Here's Louis Philippe, who is doing wonderfully in part-shade. Check out the lighter petal reverse-- I love the depth it gives to the bloom. L. Philippe's flowers start off cupped, and stay that way if it's cold:
But when it's warm, he looks like this:
This bush is rather leggy, so I recommend planting in groups of three or at the back of the border. The Antique Rose Emporium does this too.
Double Knockout, burning my retinas, but look at that form!
Sweet relief! This is the first decent picture I've gotten of my Blushing Knockout. I love the delicate coloring and form, like a wild rose:
The Pink Double Knockout. I take back what I said about this bush lacking charm, because unlike the other Knockouts, it's actually scented! And it's scented enough that I, with my lousy sense of smell, could smell it from two feet away! I would describe the scent as a sort of spicy tea rose, very pleasant.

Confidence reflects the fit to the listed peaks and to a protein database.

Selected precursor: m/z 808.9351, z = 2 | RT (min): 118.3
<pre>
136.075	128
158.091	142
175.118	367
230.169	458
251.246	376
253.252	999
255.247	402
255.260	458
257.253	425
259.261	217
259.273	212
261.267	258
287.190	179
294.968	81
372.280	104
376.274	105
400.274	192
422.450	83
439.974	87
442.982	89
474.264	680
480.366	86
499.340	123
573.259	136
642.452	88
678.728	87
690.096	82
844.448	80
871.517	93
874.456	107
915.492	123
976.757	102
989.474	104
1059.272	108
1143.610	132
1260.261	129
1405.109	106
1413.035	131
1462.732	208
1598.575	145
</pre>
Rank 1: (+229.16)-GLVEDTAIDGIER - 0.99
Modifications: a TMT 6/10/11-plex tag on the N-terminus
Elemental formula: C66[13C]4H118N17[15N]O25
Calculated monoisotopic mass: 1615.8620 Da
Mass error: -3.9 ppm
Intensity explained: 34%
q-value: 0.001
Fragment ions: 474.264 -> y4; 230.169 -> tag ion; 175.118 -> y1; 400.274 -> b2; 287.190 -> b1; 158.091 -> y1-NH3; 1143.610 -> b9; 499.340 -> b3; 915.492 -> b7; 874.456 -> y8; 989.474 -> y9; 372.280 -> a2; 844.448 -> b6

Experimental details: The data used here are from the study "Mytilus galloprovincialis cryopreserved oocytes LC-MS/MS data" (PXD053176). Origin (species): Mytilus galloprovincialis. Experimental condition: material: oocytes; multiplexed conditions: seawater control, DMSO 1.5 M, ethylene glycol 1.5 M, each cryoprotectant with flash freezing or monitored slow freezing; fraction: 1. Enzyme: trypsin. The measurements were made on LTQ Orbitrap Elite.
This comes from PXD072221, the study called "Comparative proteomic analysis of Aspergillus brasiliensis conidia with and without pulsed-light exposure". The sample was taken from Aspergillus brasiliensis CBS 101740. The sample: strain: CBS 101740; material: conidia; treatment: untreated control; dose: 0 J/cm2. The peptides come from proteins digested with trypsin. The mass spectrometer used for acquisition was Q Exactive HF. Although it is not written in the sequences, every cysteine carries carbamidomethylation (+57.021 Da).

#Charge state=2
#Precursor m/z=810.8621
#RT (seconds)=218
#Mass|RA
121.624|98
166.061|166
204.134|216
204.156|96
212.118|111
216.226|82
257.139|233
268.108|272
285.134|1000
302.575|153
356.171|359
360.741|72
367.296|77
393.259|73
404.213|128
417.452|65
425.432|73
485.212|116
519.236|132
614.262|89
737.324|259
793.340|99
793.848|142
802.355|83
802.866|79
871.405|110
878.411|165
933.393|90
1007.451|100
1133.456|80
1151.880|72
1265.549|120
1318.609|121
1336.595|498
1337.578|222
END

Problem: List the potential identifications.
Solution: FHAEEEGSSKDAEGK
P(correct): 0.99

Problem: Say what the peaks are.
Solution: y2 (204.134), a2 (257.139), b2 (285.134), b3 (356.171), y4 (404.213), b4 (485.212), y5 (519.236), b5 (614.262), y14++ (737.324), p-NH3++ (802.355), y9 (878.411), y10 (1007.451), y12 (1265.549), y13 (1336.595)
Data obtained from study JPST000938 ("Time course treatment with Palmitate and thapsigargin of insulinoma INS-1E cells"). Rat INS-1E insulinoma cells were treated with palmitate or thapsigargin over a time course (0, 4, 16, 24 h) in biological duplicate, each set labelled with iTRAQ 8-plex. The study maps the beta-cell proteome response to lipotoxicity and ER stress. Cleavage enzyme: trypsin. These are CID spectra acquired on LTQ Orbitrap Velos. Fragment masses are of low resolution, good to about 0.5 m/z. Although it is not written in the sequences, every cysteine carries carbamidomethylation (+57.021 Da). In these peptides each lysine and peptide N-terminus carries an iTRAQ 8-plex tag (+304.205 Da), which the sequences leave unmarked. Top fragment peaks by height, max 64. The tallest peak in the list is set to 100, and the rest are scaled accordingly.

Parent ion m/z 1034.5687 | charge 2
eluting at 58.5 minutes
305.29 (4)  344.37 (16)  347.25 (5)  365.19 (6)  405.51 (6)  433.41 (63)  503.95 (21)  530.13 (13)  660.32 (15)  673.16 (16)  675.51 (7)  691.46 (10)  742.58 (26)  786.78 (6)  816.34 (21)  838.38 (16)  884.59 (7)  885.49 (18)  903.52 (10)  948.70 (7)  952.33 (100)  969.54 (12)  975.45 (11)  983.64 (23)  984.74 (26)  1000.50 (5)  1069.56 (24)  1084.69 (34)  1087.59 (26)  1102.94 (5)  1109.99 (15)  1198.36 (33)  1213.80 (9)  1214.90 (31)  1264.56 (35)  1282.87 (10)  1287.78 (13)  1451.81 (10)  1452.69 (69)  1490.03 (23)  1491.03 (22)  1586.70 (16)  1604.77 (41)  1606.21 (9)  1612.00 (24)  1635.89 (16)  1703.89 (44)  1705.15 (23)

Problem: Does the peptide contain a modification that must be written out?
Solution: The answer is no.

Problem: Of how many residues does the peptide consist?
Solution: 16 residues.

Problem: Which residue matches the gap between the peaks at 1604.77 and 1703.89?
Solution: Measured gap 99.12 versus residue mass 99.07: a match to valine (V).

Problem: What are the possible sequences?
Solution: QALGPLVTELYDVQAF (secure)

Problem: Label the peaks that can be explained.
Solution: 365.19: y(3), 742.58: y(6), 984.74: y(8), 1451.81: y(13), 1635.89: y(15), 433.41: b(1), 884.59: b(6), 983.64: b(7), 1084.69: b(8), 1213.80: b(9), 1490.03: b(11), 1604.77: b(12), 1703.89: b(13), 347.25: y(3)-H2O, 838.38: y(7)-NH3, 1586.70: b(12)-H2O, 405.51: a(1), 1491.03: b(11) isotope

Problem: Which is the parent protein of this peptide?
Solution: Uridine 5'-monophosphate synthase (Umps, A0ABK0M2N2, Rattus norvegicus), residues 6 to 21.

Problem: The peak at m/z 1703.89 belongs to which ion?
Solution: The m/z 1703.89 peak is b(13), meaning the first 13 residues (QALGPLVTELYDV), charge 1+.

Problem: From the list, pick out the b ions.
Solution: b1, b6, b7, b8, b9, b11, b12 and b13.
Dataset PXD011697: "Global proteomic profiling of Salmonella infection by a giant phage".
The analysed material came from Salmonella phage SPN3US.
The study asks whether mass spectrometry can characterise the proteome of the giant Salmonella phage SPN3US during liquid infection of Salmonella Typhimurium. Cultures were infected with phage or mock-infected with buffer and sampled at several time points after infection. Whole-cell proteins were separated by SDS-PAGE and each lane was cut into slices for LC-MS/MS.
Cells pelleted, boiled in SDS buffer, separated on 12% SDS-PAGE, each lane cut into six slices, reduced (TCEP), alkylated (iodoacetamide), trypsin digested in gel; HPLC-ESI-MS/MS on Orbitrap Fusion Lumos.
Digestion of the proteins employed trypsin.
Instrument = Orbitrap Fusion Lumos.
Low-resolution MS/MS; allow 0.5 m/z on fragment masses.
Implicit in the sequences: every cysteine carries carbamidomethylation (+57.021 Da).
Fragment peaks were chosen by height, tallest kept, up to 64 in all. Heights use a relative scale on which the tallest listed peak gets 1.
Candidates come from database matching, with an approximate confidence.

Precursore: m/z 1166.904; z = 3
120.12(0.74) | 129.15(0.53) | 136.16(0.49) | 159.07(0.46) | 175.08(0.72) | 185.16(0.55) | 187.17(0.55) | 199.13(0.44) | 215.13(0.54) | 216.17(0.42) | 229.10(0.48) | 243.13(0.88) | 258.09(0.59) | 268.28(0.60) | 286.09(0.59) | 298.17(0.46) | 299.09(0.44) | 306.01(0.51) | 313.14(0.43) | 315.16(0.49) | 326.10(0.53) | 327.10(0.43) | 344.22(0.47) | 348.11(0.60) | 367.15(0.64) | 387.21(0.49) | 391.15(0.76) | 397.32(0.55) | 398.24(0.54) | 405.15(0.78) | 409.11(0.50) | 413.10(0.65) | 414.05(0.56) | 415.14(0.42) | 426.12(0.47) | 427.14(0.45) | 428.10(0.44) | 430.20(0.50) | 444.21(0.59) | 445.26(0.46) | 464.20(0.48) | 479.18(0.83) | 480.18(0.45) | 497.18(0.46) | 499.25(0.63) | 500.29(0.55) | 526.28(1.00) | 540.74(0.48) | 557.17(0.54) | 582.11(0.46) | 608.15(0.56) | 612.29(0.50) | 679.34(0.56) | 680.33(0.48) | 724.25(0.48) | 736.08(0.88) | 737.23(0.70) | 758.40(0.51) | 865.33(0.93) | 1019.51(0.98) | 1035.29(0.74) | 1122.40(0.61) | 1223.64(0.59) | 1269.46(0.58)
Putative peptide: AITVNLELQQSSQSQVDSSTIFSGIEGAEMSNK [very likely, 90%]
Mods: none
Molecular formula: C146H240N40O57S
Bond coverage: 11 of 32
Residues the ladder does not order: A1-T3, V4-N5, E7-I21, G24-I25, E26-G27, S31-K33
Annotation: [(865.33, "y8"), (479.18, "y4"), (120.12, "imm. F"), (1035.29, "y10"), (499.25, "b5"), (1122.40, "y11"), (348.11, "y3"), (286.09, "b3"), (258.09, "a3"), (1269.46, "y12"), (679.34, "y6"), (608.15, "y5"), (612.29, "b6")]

My only hybrid tea, Double Delight. This one also clashes with my color scheme in being too warmly red, but every time I'm about to give it away, it blooms with huge vanilla-scented blooms, and well...
Double Delight also changes color with sun and heat. This is the same bloom a day later. When it's really sunny and hot, the whole flower turns red.
The last day of Abraham Darby in bloom:
And now I think it's time for the first lawn mowing of the season. A few days ago I had a ribbon-cutting ceremony like Carol, but mine was quite literal, as I fired up my electric mower and then promptly ran over the power cord and sliced it to ribbons. Oops? Or rather: Welcome to spring!